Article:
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Setting the Pace for Home Care

Starting the home care journey can be a daunting task for the home health aide, the client, and their family. Inviting someone new into your home to care for your loved one or as an aide, venturing several miles outside your comfort zone to provide the most personal care can be an anxiety-riddled adventure.

But there are steps that both parties can take to set the stage for a successful adjustment period and an overall successful partnership.

Melinda Hill, an Extension Family & Consumer Sciences Educator at Ohio State University, in her article Roles of a Caregiver, Include Self-care, says starting the journey with conversation is key to preventing on-the-job stress and creating a positive work environment for a home health aide. 

As a home health aide, it is essential to establish some parameters regarding boundaries, such as what you can and cannot do, any limitations, and the Plan of Care based on the patient’s medical team. There are some strict regulations regarding home care, and everyone should be on the same page from the first day.

It’s also helpful for the person whom you are assisting, if possible, to make a task list of things that would be helpful so that the list could be consulted and cross-checked with your duties as an aide.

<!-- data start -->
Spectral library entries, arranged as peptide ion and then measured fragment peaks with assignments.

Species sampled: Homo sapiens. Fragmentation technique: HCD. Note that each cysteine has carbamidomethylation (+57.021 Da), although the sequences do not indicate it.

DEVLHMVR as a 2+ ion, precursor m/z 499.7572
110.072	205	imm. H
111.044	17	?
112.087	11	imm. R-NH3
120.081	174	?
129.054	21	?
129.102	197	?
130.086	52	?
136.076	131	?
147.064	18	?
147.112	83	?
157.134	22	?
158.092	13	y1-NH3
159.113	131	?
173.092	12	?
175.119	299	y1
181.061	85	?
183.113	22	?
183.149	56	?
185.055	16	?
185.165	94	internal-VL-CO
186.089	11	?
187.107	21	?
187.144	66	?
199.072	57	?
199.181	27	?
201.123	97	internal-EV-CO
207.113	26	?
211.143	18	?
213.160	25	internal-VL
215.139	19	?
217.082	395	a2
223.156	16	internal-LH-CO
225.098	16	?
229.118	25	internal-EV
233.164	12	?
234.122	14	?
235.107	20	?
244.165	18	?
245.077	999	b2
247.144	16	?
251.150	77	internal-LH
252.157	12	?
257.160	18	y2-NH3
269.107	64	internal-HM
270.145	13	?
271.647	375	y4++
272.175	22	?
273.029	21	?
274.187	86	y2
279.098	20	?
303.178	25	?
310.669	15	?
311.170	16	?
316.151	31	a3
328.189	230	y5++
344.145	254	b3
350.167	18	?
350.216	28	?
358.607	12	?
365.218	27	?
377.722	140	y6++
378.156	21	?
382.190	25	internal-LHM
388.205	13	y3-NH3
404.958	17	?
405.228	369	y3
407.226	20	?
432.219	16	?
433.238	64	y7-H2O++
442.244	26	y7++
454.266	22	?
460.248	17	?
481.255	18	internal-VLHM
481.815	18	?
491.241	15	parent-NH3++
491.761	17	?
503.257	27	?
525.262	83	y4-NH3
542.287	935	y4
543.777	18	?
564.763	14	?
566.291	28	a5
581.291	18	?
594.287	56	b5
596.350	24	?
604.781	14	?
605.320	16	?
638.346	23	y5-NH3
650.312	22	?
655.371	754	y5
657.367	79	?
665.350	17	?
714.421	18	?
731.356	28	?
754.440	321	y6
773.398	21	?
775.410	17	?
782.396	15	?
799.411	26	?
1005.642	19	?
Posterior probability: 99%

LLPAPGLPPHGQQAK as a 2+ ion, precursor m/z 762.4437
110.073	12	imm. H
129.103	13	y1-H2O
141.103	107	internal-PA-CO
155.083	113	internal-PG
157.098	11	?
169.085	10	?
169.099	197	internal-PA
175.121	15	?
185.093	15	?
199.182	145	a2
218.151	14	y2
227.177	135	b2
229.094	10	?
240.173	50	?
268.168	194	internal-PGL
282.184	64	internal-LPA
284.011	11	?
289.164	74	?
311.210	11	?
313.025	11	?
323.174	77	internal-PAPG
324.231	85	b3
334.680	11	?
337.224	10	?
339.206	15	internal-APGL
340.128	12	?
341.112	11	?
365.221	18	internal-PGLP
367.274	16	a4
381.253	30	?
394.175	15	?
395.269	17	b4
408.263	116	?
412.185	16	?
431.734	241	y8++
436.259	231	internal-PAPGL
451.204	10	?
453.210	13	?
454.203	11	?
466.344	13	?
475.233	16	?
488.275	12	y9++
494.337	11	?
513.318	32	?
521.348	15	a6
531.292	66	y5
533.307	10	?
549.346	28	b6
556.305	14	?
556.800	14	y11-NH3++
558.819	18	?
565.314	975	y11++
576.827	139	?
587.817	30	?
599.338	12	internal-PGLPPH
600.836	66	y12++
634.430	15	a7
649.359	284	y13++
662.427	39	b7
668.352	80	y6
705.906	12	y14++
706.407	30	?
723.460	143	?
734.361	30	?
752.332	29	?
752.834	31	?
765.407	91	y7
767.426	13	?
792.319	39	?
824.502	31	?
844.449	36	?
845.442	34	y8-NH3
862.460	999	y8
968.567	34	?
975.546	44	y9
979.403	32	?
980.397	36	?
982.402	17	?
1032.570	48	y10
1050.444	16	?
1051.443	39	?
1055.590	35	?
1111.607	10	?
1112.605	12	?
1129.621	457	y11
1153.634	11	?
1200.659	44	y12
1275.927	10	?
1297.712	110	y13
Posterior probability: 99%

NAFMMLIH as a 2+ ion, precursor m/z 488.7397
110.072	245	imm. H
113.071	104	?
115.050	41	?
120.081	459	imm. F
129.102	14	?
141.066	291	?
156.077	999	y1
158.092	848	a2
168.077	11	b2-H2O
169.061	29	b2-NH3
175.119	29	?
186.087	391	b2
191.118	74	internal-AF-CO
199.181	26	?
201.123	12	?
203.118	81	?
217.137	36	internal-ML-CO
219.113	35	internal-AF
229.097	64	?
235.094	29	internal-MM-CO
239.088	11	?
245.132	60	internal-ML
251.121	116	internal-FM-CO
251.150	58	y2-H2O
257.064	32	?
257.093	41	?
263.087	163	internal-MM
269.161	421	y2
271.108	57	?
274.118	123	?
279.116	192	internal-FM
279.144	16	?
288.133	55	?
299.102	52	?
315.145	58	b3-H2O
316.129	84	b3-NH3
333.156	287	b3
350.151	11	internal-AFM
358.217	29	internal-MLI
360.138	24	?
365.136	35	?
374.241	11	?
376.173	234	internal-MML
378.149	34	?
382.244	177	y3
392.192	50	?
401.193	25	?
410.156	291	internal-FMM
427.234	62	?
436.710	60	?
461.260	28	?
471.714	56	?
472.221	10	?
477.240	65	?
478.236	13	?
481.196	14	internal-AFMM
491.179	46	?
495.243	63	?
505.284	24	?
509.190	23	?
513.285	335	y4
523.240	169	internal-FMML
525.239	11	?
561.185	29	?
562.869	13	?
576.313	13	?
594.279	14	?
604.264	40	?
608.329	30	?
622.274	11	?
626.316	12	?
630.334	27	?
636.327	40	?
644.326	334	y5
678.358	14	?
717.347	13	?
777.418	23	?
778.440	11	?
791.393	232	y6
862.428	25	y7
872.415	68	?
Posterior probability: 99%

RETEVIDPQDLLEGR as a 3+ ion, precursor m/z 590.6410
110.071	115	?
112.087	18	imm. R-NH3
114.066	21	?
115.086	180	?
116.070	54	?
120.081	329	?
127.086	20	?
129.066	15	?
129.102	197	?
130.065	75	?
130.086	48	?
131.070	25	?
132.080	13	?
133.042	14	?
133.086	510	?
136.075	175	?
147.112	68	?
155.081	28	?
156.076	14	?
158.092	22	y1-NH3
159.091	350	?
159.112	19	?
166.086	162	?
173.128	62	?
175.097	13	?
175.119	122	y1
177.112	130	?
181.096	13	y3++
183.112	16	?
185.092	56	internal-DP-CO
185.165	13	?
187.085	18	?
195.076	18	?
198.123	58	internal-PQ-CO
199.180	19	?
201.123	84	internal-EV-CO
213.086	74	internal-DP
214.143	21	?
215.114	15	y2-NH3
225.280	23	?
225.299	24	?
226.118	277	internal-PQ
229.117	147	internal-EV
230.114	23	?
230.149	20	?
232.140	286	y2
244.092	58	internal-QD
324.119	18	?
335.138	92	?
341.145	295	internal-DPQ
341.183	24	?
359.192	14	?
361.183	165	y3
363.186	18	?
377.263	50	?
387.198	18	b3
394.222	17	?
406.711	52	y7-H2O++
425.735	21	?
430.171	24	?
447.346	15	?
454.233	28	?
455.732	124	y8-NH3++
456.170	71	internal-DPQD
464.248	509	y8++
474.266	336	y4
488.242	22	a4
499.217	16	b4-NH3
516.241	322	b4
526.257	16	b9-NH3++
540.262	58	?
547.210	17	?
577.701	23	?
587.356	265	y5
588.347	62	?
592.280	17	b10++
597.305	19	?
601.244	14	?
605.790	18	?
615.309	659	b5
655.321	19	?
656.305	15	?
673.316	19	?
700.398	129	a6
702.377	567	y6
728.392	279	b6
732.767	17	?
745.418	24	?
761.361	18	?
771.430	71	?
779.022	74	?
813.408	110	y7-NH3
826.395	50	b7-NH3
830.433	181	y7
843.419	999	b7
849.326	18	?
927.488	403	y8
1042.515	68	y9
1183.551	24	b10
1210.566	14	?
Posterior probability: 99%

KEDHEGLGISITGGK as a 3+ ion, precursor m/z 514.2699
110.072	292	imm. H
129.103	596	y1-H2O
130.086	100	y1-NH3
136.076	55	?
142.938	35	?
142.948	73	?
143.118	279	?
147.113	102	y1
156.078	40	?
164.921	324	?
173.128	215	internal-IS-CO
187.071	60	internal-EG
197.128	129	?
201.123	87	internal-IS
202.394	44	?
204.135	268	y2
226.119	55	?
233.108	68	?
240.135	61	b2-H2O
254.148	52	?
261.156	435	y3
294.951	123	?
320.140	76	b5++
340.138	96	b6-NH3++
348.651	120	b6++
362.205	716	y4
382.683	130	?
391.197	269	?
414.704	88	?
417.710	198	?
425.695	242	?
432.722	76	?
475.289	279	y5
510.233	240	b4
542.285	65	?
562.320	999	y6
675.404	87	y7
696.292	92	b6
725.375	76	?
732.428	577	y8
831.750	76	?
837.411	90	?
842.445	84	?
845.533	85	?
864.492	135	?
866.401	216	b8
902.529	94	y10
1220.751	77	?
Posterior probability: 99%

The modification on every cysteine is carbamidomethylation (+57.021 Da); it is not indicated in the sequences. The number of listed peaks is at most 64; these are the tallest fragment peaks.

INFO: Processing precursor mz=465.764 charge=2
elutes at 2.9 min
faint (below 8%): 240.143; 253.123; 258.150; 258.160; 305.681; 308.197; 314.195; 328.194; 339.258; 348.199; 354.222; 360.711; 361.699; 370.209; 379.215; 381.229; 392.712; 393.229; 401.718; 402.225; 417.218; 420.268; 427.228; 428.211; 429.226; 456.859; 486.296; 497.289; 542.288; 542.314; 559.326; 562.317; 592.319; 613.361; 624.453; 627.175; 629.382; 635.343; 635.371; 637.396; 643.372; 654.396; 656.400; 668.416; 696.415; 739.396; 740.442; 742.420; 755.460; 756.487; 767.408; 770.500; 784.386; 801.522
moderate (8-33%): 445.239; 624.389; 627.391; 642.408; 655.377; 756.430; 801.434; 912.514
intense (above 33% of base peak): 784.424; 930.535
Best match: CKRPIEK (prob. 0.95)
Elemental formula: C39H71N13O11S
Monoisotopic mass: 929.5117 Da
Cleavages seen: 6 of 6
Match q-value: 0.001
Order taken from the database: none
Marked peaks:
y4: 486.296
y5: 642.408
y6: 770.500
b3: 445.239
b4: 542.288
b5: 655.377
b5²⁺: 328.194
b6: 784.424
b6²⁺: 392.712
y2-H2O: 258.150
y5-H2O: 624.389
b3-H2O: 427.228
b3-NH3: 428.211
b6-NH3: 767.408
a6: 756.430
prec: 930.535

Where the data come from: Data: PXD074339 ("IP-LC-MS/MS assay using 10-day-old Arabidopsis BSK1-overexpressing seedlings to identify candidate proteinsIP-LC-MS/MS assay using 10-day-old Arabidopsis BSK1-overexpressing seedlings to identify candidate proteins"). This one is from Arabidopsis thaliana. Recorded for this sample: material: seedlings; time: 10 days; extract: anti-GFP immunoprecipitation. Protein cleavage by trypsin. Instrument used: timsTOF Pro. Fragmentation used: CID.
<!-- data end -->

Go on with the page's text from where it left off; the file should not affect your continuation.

If the family is still involved in care to any degree, this conversation should include them. Here are some of the points that should be discussed:

  • Make sure expectations are clearly stated for the care of the loved one and tasks to be accomplished (laundry, meals, shopping, etc.). Keeping an ongoing journal of daily events is a great way to transfer communication from one shift to another or one day to the next.
  • If the one being cared for can help make the decisions, generally, everyone receives the findings better. 
  • If travel is a concern, make a list of things that could be accomplished with technology, like ordering groceries online and having them delivered, or even keeping the schedules straight from week to week.

While these are just a few of the topics to discuss, more will arise. Keep an ongoing list and when there are enough, call another meeting to address the tasks at hand. 

Equally important is a clear understanding of tasks home health aides cannot perform. True Care’s Home Health Aide Employee Manual outlines several activities that are prohibited, such as: 

  • Nursing duties which include wound care, glucose testing, preparing or administering medications 
  • Assisting with banking or money related errands 
  • Heavy housework, especially for members of the family other than the client
  • Transporting the client in your vehicle
  • Provide care when the client is not in the residence
  • Perform tasks not included in the client’s Plan of Care

Having regular, transparent, and honest conversations at the start and throughout the home care journey can result in a fulfilling and rewarding experience.

Stating clearly the expectations that need to be met and the limitations of the care program set the stage for a higher level of understanding and better quality of care. 

Posted by True Care Staff in Caregiver Corner

Written by True Care Staff True Care Staff